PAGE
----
Despite warnings from the Utah Attorney General’s Office that it may unconstitutionally infringe on the power of the executive and judicial branches, senators advanced a bill Thursday to make it easier for the Legislature to directly defend in court the laws it passes.
The Senate Government Operations Committee voted 5-1 to pass SB171, and sent it to the full Senate. It appears to be part of an ongoing campaign to reset the balance of power between the legislative and executive branches. This comes after legislators were angered by Gov. Gary Herbert and Attorney General Sean Reyes over how they hobbled legislative involvement in a special congressional election last year.
Herbert refused to call lawmakers into a special session to set rules for that election. Legislators asked Reyes for a legal opinion about the governor’s authority to do that unilaterally. But after his office prepared the opinion, Reyes withheld it until months after the election because Herbert argued Reyes was essentially his attorney and releasing it would violate his attorney-client privilege.
SB171, sponsored by Senate Majority Whip Stuart Adams, would give the Legislature “an unconditional right to intervene” in any lawsuits that challenge a state law, or any action of the Legislature.
Adams said the Legislature now has the right to file friend-of-the-court briefs in such lawsuits, but the bill would give it the clear right to intervene and make oral arguments before judges.
Tyler Green, solicitor general for Reyes, questioned the bill’s constitutionality. It could “potentially interfere with the executive branch’s power to defend the laws,” Green said, and may also “infringe on the judicial branch’s prerogative to define what parties may be participating in a particular case.”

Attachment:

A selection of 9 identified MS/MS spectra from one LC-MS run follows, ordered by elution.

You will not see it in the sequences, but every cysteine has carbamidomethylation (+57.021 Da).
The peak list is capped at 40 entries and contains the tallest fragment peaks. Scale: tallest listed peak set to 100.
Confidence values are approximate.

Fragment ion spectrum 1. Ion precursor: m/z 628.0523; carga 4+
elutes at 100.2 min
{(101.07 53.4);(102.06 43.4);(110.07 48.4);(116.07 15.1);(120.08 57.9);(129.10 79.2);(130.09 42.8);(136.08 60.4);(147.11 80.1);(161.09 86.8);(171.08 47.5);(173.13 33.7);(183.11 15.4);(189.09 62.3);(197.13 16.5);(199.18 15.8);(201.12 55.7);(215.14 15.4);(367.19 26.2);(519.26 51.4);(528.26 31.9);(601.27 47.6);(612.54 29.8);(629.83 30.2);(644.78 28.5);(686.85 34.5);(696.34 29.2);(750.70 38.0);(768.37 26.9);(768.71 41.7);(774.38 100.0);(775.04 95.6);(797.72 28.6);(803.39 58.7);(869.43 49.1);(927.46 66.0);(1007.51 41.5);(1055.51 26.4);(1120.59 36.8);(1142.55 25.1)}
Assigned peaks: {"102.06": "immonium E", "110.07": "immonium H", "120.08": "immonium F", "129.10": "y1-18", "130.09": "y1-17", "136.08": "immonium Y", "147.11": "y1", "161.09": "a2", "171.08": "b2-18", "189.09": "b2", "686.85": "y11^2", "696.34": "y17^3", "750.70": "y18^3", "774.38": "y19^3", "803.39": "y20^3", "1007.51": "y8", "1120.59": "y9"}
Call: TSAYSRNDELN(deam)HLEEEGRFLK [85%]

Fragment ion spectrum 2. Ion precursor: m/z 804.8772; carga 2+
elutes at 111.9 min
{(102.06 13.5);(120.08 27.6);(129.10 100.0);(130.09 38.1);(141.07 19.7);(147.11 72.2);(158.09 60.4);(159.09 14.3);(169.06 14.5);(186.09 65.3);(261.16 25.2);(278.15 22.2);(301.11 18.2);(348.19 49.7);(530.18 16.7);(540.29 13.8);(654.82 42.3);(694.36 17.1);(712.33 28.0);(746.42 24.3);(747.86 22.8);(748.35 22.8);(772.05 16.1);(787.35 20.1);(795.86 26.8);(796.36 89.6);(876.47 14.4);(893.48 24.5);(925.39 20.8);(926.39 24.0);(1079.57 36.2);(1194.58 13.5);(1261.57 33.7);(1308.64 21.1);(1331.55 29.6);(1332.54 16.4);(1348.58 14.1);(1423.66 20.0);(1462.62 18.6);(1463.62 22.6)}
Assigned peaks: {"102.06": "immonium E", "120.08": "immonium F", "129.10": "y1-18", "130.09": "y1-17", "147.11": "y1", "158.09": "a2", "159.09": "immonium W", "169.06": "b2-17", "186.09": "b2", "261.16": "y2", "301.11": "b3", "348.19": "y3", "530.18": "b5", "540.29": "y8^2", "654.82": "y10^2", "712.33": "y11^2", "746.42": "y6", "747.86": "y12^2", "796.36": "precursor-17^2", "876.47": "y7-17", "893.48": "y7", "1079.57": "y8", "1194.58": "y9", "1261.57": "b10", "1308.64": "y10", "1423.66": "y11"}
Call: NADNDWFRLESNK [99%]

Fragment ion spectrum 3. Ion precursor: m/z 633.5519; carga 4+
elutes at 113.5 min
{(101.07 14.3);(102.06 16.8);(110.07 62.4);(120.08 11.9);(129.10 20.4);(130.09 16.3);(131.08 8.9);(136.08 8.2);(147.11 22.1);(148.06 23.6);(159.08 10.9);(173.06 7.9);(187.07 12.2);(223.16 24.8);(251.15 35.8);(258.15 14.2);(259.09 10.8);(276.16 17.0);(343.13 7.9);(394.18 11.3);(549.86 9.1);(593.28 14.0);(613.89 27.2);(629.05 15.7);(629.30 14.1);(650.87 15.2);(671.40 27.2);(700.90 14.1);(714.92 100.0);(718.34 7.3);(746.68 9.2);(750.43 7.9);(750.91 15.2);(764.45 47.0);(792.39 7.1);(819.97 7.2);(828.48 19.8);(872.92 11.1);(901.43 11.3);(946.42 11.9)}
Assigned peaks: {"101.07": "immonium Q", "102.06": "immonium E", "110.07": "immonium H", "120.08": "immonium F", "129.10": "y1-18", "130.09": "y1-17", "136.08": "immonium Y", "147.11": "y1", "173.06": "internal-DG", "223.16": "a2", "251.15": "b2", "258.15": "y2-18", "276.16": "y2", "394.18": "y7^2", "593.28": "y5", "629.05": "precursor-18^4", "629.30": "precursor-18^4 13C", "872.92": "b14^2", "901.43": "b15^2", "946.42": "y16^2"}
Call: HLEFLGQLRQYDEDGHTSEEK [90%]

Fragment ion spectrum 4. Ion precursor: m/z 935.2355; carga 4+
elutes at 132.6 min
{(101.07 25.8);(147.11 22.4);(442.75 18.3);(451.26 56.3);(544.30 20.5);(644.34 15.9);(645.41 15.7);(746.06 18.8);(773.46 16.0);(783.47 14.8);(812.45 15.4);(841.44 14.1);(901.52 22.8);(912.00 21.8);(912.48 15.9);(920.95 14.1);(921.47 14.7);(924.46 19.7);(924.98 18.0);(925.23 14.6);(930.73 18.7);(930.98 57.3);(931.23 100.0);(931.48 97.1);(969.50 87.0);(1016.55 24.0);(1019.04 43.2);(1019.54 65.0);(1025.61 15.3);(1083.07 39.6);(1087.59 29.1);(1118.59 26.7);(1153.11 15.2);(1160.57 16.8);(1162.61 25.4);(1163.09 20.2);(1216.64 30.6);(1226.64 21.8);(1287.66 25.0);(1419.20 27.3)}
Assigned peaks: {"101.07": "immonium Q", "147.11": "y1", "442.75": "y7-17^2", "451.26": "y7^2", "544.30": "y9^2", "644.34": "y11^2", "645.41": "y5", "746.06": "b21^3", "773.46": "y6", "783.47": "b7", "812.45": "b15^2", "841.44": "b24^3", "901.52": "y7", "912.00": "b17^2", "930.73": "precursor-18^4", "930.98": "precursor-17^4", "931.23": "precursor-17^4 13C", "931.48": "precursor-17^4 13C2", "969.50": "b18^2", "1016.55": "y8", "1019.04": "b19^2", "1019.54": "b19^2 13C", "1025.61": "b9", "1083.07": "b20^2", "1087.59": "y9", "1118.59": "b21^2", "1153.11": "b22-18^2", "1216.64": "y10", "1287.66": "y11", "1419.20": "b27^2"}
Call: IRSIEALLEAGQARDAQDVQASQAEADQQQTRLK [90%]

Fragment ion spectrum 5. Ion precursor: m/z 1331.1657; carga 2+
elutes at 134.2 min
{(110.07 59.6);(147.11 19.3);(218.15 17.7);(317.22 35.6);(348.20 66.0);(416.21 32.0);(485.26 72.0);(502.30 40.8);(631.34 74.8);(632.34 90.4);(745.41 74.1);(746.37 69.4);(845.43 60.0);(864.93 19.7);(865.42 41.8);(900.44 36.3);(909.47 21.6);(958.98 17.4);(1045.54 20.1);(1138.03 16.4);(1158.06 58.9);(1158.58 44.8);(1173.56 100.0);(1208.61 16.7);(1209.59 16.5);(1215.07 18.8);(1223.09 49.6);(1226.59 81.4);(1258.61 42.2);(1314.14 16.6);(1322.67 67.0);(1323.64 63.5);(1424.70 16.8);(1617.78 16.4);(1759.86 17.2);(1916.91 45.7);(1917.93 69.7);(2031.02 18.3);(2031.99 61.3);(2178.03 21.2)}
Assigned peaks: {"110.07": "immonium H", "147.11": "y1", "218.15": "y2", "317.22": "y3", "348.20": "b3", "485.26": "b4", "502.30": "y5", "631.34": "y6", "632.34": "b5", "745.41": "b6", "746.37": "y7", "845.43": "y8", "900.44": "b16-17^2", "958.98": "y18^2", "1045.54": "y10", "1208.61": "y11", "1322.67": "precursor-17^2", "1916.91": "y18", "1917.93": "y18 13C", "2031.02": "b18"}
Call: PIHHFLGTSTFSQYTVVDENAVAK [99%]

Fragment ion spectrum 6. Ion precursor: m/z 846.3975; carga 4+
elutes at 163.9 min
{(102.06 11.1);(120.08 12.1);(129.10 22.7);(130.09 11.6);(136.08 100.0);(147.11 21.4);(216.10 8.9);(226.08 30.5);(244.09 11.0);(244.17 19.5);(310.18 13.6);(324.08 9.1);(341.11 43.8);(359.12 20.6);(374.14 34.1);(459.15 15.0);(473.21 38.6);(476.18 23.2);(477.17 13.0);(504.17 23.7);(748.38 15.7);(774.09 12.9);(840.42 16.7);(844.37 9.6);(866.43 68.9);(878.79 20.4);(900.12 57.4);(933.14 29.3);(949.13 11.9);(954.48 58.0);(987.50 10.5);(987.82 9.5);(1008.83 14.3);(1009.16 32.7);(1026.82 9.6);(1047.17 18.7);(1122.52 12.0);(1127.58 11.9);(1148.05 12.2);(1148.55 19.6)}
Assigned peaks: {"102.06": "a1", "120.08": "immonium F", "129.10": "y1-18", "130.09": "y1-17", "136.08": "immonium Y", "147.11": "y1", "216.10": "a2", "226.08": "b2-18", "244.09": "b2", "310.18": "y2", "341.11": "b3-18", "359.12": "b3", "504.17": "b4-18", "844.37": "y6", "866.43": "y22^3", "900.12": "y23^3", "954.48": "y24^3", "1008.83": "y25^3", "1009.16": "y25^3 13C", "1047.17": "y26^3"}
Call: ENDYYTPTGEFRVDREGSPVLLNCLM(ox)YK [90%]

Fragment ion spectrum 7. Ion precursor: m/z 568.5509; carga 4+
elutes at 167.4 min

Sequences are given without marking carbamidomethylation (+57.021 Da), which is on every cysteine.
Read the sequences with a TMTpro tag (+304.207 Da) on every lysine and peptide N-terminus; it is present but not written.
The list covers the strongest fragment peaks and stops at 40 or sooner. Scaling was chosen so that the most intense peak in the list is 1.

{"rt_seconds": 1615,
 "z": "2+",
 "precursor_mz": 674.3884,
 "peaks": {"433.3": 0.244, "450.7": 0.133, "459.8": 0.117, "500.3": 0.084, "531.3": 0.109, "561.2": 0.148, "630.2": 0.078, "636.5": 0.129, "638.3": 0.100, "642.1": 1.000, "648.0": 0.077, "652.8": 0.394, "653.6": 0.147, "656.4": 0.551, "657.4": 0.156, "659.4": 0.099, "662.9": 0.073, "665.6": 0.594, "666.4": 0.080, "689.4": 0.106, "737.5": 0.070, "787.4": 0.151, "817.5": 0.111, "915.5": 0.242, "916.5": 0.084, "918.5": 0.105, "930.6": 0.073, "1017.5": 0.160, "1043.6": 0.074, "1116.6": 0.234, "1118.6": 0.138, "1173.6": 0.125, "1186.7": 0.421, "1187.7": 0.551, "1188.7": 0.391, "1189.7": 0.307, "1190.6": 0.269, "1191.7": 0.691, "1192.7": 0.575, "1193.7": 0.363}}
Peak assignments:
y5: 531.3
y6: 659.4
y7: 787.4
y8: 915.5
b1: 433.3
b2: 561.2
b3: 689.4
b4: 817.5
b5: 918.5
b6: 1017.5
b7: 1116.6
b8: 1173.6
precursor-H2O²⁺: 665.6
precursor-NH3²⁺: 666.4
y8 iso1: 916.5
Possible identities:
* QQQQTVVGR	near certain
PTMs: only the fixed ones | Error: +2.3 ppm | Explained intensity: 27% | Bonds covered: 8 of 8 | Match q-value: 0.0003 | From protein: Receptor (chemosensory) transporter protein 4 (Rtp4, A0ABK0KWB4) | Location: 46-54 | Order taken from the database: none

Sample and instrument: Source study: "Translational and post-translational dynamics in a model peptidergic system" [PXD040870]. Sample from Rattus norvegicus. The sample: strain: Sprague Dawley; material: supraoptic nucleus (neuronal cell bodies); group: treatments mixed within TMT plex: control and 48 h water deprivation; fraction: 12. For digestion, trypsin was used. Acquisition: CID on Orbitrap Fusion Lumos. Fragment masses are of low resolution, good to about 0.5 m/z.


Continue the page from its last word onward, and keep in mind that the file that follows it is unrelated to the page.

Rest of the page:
The proposed legislation could lead to situations where the attorney general and the Legislature are taking different positions in the same lawsuit, so it would be difficult for the judge and other parties to “actually identify what is the position of the state.”
Jacey Skinner, now the deputy administrator for the Utah Administrative Offices of the Courts, who formally was Herbert’s attorney during the dust-up with the Legislature last year, testified the bill would create confusion.
“Any party who has an interest can already intervene” in lawsuits, she said. “So adding this language doesn’t necessarily add anything to the rights of the Legislature.… What it does do is cause a lot of confusion, and I think as you are hearing, a lot of uncertainty and a lot of fear.”
Adams said his bill does not diminish the power of the attorney general to defend the state, but allows legislative attorneys who helped draft laws and often know their history and details to help defend them.
Legislators are considering other balance-of-power measures this session, including creating a super-committee to oversee and investigate state and local agencies; removing the ability of the governor to appoint U.S. senators to fill mid-term vacancies and diminishing his authority in calling elections for mid-term vacancies in the U.S. House. Lawmakers also are expected to consider a proposal to allow the Legislature to call itself into special session.
House Speaker Greg Hughes set the tone on the first day of the session when he called for part-time lawmakers to shore up and expand their governance role.
“We have to stay vigilant,” Hughes declared in his opening-day speech. “You are going to see some bills this session that will address our separation of powers.”
Despite the push-back bills, Herbert insisted during a press availability on Thursday that he and legislative leaders are working well together. “There seems to be a good spirit of collaboration and cooperation.”